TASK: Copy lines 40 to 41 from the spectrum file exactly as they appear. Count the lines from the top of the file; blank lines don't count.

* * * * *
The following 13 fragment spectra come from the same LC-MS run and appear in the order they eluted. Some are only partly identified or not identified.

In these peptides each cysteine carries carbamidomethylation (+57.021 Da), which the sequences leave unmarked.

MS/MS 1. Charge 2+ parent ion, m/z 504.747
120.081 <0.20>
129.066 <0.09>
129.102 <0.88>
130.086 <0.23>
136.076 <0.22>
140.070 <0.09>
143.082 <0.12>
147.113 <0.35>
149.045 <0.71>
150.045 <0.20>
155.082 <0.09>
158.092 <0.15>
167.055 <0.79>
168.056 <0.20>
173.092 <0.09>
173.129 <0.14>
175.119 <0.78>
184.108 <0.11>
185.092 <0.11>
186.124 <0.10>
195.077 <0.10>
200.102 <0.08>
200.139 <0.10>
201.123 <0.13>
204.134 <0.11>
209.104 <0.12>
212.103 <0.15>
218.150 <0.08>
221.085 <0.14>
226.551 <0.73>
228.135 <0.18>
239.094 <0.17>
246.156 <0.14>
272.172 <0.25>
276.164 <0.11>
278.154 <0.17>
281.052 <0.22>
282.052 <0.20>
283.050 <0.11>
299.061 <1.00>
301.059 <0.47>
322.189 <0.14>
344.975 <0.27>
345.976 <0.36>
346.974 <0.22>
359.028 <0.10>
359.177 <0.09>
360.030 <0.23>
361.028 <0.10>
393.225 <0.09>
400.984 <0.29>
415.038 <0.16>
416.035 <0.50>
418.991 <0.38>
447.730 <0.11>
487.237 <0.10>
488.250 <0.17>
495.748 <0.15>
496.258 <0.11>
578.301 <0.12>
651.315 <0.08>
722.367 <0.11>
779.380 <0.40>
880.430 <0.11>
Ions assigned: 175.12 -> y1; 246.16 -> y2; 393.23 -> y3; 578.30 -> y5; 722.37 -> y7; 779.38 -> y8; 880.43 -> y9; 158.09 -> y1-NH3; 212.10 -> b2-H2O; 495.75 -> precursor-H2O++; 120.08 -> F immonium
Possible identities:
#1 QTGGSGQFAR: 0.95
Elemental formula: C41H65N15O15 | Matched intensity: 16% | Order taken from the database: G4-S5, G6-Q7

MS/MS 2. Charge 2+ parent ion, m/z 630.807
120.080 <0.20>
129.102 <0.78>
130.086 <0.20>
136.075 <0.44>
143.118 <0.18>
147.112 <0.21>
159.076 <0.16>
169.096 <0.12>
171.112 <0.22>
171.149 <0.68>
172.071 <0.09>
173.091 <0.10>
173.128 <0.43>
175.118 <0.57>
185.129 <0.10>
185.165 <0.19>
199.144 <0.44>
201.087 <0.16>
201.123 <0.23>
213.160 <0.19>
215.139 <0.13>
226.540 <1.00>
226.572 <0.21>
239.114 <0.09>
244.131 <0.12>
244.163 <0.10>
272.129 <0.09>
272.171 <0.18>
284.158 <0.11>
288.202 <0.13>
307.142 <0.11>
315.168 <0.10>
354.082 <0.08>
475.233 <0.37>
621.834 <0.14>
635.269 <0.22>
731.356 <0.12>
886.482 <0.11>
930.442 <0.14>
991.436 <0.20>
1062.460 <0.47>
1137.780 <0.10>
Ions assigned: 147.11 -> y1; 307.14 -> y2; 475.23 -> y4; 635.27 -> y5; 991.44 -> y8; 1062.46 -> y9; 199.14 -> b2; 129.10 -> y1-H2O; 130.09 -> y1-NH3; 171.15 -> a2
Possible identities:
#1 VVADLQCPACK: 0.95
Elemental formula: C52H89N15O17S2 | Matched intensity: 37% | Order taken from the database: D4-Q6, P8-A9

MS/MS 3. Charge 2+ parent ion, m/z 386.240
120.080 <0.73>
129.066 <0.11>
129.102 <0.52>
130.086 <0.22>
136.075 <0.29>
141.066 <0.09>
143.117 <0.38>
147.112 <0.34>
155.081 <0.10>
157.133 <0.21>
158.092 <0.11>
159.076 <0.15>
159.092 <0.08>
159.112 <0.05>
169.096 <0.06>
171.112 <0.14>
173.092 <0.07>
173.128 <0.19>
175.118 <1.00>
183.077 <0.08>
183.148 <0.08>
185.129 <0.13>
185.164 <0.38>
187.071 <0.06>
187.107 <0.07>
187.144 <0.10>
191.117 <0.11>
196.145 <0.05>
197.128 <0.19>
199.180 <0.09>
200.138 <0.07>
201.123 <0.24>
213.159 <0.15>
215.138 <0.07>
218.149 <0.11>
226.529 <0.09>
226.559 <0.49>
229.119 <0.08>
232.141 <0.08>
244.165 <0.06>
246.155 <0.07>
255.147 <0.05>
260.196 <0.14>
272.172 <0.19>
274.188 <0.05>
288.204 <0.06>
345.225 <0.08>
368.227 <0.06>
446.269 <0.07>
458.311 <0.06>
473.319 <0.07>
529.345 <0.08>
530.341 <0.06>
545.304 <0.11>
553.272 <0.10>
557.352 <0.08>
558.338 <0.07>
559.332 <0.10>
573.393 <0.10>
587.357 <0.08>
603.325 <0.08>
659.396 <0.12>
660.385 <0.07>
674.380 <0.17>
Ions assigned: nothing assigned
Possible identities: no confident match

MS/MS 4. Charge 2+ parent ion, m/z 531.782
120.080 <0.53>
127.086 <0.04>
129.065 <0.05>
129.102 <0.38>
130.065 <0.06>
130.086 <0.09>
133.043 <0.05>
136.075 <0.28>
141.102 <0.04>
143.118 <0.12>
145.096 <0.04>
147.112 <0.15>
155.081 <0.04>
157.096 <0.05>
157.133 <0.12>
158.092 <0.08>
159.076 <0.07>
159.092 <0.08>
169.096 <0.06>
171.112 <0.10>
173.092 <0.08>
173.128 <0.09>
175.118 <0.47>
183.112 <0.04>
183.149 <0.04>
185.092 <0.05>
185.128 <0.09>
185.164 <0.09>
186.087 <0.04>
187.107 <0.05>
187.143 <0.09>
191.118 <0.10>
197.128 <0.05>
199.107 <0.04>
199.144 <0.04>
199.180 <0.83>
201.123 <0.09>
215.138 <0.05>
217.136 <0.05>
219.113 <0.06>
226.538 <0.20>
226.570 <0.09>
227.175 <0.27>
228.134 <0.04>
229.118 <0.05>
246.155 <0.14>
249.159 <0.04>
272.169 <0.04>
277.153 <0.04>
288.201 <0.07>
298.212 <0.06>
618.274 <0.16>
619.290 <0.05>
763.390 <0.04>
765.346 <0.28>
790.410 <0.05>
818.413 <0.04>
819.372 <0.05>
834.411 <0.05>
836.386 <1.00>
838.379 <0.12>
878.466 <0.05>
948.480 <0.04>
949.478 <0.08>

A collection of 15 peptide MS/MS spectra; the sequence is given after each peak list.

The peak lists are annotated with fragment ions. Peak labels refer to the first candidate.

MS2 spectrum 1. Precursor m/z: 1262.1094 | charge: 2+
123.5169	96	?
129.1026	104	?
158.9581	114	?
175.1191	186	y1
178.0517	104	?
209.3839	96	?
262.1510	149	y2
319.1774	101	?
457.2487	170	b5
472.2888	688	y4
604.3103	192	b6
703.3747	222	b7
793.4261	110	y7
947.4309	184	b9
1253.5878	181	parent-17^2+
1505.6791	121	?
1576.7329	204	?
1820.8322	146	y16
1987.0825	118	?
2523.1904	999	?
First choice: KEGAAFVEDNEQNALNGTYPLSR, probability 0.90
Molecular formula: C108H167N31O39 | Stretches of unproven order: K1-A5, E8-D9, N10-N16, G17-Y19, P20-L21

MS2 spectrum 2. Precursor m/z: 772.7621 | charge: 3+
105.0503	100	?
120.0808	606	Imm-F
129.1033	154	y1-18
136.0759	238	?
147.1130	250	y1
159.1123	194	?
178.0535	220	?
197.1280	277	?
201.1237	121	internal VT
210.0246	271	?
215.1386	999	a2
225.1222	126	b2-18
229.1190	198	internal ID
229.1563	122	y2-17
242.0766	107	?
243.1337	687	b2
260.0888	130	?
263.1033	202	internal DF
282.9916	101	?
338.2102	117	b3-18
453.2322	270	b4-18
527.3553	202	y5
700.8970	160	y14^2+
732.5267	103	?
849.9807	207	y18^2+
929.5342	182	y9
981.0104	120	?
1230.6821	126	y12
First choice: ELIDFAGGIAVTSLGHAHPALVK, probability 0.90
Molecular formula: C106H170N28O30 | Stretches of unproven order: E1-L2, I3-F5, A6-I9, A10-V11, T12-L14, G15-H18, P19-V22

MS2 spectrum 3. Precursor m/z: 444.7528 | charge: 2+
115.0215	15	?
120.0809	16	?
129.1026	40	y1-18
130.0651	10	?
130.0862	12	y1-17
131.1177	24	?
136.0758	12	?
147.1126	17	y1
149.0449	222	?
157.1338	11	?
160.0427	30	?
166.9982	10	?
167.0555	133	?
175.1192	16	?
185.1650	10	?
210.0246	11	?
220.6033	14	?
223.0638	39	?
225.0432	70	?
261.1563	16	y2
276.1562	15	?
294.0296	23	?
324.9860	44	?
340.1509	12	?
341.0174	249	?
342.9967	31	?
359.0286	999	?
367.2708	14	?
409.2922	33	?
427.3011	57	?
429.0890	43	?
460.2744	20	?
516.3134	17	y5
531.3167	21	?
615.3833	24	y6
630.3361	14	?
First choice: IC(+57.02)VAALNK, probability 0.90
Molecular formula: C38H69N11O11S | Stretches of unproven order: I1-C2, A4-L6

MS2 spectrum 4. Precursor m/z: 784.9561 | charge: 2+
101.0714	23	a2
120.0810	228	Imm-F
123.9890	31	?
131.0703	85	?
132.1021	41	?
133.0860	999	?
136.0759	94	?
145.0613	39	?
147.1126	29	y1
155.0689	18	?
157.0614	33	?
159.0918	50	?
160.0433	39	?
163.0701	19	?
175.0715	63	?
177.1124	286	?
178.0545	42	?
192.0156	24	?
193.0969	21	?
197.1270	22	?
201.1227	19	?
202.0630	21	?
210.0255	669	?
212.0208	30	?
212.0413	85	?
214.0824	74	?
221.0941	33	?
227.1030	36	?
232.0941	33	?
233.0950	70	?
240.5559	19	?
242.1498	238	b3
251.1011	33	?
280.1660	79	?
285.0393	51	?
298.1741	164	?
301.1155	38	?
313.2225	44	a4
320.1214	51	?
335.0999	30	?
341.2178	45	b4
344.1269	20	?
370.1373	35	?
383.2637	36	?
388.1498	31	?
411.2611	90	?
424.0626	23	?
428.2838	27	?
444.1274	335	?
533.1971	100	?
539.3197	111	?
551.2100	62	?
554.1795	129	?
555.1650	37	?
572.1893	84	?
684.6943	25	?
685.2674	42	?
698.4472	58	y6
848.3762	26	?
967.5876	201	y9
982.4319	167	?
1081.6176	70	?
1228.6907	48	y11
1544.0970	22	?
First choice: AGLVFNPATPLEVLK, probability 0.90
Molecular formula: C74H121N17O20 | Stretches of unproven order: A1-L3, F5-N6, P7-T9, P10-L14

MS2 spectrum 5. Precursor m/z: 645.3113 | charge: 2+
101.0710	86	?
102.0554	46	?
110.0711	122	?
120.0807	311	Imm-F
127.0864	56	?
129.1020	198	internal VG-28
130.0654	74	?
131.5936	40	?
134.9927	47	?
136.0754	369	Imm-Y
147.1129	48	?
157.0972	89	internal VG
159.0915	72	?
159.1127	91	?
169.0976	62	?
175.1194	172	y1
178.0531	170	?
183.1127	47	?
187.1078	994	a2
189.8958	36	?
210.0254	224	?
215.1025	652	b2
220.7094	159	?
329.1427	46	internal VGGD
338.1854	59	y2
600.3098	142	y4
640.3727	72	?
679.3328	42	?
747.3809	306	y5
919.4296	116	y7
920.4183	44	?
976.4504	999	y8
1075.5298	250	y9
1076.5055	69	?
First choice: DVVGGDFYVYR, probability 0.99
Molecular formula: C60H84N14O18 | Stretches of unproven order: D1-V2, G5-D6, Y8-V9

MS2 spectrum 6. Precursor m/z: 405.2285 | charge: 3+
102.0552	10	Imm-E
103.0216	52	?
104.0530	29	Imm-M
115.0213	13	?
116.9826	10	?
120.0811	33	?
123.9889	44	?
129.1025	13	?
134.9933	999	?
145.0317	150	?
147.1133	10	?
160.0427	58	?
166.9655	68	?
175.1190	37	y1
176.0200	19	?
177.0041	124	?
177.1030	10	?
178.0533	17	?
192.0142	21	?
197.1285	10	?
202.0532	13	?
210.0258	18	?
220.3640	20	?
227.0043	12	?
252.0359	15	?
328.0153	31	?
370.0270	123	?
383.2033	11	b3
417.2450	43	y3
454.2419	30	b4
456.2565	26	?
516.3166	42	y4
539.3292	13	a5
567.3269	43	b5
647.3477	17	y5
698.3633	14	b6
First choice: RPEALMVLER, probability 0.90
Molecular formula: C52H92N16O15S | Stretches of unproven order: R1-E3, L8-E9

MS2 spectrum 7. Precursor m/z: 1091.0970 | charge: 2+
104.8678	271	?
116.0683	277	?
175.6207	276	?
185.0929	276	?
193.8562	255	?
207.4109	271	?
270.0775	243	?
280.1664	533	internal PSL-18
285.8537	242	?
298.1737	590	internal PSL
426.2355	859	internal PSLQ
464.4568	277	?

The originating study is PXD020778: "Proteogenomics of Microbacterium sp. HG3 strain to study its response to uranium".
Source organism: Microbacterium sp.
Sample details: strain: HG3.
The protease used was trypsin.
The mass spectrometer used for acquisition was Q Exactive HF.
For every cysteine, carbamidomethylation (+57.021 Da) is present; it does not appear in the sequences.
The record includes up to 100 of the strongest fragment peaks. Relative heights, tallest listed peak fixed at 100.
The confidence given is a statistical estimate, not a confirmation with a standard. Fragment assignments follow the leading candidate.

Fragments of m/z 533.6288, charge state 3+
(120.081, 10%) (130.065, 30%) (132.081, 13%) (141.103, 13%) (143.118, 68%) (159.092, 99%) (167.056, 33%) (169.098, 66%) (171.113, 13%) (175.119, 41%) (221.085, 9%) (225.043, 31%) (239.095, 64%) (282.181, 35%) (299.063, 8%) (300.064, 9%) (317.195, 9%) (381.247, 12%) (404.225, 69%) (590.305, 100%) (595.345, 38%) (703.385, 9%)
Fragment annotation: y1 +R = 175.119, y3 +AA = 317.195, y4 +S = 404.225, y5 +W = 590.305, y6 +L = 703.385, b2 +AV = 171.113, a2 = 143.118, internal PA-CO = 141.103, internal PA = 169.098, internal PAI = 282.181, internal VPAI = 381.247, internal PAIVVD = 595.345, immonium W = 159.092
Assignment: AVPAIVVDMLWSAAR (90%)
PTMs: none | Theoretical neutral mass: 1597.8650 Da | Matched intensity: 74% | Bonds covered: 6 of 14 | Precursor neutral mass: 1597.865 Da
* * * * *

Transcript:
281.052 <0.22>
282.052 <0.20>